Is the model of the solar system really a vortex?

The model of the solar system is not a vortex, or if it is, I missed that class and someone failed to tell me.
However, there was a model that suggested the vortex as a kind of mechanical explanation of things. Well, I guess it was really a theory aiming at explaining gravitation, but it’s at least a theory astronomically applicable, on the solar system, and it’s vortex-based.
I won’t rephrase this into my own words but shall give you the relevant section from the relevant Wikipedia article without further ado.
Well, almost without further ado, but first, just let us have a look at an illustration of it, shall we? [Theory presented below the image.]

Descartes’ vortex theory
Because of his philosophical beliefs, René Descartes proposed in 1644 that no empty space can exist and that space must consequently be filled with matter. The parts of this matter tend to move in straight paths, but because they lie close together, they can not move freely, which according to Descartes implies that every motion is circular, so the aether is filled with vortices. Descartes also distinguishes between different forms and sizes of matter in which rough matter resists the circular movement more strongly than fine matter. Due to centrifugal force, matter tends towards the outer edges of the vortex, which causes a condensation of this matter there. The rough matter cannot follow this movement due to its greater inertia—so due to the pressure of the condensed outer matter those parts will be pushed into the center of the vortex. According to Descartes, this inward pressure is nothing else than gravity. He compared this mechanism with the fact that if a rotating, liquid filled vessel is stopped, the liquid goes on to rotate. Now, if one drops small pieces of light matter (e.g. wood) into the vessel, the pieces move to the middle of the vessel.
Following the basic premises of Descartes, Christiaan Huygens between 1669 and 1690 designed a much more exact vortex model. This model was the first theory of gravitation which was worked out mathematically. He assumed that the aether particles are moving in every direction, but were thrown back at the outer borders of the vortex and this causes (as in the case of Descartes) a greater concentration of fine matter at the outer borders. So also in his model the fine matter presses the rough matter into the center of the vortex. Huygens also found out that the centrifugal force is equal to the force, which acts in the direction of the center of the vortex (centripetal force). He also posited that bodies must consist mostly of empty space so that the aether can penetrate the bodies easily, which is necessary for mass proportionality. He further concluded that the aether moves much faster than the falling bodies. At this time, Newton developed his theory of gravitation which is based on attraction, and although Huygens agreed with the mathematical formalism, he said the model was insufficient due to the lack of a mechanical explanation of the force law. Newton’s discovery that gravity obeys the inverse square law surprised Huygens and he tried to take this into account by assuming that the speed of the aether is smaller in greater distance.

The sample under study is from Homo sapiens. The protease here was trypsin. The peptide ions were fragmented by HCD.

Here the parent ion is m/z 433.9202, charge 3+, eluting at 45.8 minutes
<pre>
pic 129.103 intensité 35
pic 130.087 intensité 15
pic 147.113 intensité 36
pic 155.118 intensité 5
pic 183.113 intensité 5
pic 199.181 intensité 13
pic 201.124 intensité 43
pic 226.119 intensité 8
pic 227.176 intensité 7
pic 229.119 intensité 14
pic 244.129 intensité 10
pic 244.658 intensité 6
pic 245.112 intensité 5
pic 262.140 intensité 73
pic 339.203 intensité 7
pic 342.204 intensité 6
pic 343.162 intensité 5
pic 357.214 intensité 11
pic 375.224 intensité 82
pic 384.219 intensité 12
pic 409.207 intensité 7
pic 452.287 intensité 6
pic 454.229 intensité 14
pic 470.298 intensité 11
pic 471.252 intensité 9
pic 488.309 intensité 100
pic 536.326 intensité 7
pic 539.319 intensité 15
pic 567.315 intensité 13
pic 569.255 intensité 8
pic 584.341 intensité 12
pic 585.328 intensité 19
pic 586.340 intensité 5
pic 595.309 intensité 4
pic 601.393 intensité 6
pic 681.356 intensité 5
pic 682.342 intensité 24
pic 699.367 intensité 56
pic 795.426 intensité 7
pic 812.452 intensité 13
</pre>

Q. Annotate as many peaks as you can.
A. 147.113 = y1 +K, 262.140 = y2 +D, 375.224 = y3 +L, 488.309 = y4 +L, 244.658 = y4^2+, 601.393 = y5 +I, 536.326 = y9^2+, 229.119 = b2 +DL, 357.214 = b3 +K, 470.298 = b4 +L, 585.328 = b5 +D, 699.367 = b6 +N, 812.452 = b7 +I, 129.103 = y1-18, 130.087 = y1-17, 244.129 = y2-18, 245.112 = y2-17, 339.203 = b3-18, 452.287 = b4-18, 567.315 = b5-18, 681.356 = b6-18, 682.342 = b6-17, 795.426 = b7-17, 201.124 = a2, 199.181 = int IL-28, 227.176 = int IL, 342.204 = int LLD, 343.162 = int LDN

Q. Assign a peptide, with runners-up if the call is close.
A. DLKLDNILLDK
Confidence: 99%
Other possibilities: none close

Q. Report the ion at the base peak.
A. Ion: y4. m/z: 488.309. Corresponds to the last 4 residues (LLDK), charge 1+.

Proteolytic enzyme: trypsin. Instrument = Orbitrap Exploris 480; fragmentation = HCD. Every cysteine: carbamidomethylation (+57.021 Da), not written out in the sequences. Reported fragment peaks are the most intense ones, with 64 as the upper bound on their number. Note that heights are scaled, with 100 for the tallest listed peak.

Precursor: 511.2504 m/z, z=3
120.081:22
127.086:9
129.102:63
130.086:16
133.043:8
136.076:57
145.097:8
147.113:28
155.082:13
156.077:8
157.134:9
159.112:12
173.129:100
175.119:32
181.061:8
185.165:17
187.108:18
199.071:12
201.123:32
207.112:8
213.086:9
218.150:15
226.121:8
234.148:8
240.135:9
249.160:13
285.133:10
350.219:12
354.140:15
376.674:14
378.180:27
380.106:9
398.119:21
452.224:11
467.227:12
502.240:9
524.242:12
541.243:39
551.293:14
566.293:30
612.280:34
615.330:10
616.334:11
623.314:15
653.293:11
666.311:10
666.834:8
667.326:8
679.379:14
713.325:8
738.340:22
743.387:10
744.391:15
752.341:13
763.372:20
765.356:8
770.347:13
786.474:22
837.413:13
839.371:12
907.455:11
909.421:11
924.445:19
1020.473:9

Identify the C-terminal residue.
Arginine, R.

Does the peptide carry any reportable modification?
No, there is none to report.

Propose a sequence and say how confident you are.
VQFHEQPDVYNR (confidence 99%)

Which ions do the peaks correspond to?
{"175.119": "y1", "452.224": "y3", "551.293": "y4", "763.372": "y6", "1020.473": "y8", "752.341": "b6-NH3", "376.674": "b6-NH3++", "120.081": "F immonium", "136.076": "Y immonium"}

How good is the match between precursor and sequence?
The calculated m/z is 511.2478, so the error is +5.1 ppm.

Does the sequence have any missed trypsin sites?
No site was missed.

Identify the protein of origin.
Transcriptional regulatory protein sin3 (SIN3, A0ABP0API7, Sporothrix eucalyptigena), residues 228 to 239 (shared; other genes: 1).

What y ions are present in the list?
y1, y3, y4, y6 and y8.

Criticism: Newton objected to the theory because drag must lead to noticeable deviations of the orbits which were not observed.
Another problem was that moons often move in different directions, against the direction of the vortex motion. Also, Huygens’ explanation of the inverse square law is circular, because this means that the aether obeys Kepler’s third law. But a theory of gravitation has to explain those laws and must not presuppose them.
via credits: Quora-
                       David Kahana, physicist unhinged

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